March 21, 2013 10:26:15 AM
Barbara Bigelow absolutely exudes high energy, from her bright eyes and quick smile to the hands that can't help but get involved in the conversation when she gets excited and wants to emphasize her point.
Expect to see a lot of that over the coming weeks. A self-described part worker bee, part cheerleader, she has enthusiastically embraced her new role as director of Main Street Columbus, jumping without hesitation into the organization's busiest season.
Bigelow, former director of community relations for the Frank P. Phillips YMCA, took over as director on Feb. 25. Since then, she has been in non-stop motion.
Every day, she walks into her office and is greeted by eight to 10 phone messages left overnight. There are meetings with her board of directors, visits with downtown merchants, the five-week Noon Tunes lunchtime concert series, which kicks off today, and, oh yeah -- The Columbus Pilgrimage and the Market Street Festival.
It's not a light undertaking. Between 35,000 and 40,000 people are expected to flood the streets May 3-4 for the 18th annual festival, and Bigelow is well aware that this is Main Street's time to shine.
As the biggest event Main Street Columbus puts on each year, organization and pre-planning are critical components of making sure everything goes off without a hitch. Former Main Street director Amber Brislin is helping with this year's festival, but make no mistake: Bigelow is in the thick of the action, and she likes it that way.
The only downside is that, at the moment, she isn't getting the opportunity to spend as much time with the merchants as she would like. She knows most of them from her years of strolling downtown, stopping in to shop or just say hello, and she has personally called around 20 of them, but she wants to talk with the others as soon as possible.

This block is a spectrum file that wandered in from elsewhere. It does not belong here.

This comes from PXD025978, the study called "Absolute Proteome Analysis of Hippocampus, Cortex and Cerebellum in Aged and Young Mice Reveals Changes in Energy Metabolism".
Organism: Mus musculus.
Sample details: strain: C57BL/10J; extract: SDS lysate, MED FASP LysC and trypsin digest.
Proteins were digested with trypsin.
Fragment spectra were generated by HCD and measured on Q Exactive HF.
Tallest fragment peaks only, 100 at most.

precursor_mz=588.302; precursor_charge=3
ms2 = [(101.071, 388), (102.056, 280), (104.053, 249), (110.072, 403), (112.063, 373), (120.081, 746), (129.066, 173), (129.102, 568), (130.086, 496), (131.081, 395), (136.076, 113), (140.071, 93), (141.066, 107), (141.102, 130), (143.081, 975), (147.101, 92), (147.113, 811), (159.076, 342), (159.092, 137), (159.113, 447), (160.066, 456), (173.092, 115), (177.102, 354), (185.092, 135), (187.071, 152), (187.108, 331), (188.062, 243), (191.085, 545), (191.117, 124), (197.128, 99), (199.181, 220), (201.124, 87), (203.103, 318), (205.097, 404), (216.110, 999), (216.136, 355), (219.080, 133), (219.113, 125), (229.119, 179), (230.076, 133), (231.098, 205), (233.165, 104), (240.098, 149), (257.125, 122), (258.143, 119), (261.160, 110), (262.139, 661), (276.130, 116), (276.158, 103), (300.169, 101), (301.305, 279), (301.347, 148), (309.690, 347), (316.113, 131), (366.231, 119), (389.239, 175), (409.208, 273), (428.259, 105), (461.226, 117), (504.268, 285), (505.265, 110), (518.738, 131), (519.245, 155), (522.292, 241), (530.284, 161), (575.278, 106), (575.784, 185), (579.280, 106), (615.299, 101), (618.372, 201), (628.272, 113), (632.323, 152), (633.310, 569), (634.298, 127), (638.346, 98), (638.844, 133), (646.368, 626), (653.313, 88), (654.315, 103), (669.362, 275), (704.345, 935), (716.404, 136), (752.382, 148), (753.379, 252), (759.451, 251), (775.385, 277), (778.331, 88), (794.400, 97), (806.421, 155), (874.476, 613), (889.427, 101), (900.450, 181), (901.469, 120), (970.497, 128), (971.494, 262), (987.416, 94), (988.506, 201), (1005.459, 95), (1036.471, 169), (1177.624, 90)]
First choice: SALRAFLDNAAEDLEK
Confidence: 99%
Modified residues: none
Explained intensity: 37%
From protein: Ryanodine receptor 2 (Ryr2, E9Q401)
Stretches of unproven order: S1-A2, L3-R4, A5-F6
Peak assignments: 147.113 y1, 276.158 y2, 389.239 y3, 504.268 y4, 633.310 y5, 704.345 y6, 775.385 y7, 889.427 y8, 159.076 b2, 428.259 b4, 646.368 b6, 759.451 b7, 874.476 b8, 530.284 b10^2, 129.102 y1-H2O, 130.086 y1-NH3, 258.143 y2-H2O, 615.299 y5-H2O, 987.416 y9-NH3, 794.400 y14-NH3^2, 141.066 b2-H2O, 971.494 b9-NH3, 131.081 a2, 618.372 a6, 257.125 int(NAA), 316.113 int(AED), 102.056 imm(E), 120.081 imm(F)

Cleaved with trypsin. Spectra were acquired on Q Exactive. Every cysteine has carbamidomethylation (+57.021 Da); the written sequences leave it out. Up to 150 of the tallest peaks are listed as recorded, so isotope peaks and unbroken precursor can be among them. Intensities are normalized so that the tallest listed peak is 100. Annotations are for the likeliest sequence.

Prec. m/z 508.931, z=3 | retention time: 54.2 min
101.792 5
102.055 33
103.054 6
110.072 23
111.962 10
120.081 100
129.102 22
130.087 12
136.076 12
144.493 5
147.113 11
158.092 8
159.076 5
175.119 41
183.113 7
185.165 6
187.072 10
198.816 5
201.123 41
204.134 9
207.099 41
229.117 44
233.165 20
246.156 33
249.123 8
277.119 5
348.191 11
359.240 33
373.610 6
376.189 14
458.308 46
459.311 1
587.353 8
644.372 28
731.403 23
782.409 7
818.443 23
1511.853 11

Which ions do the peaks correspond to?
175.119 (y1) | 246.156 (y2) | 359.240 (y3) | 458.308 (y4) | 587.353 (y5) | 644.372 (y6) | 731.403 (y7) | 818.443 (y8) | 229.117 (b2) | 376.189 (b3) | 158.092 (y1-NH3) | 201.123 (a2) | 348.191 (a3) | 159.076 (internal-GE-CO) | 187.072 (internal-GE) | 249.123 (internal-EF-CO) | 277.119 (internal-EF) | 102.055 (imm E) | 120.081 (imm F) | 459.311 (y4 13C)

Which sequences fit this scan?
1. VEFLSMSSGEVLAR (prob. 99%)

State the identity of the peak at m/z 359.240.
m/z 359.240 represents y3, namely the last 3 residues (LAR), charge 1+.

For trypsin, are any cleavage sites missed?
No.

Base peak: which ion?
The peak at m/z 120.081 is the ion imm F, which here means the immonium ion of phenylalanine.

"I just need to close my door and lock it and do that, but there are so many phone calls and so many people walking in, I'm like, 'Wow,'" she said Wednesday. "I'm not complaining. It's a very busy time, but you know me -- I like to be busy."
She and her husband, Chuck, moved to Columbus 13 years ago, and in that period of time, she has become intimately familiar with the challenges and strengths of downtown Columbus.
One of her biggest missions is to foster a sense of teamwork and pride in what she believes is one of the best Main Streets in the nation.
And she's not the only one who feels that way. The National Trust for Historic Preservation awarded Main Street Columbus with the 2010 Great American Main Street Award in 2010.
The appeal of downtown lies not only in its aesthetics but also in its heritage and diversity, she said.
"We've got attorneys, we've got retail, we've got restaurants -- we have a variety of businesses here, and they're all thriving," Bigelow said. "It's a beautiful area. It's unique, historic. We keep our buildings in good shape. I think it's a beautiful downtown. Our Riverwalk can't be beat. It's gorgeous. Not every place can boast a river walk and the river a block from town, the waterway, the friendly people. I think we have a lot to offer. We value our heritage and it shows."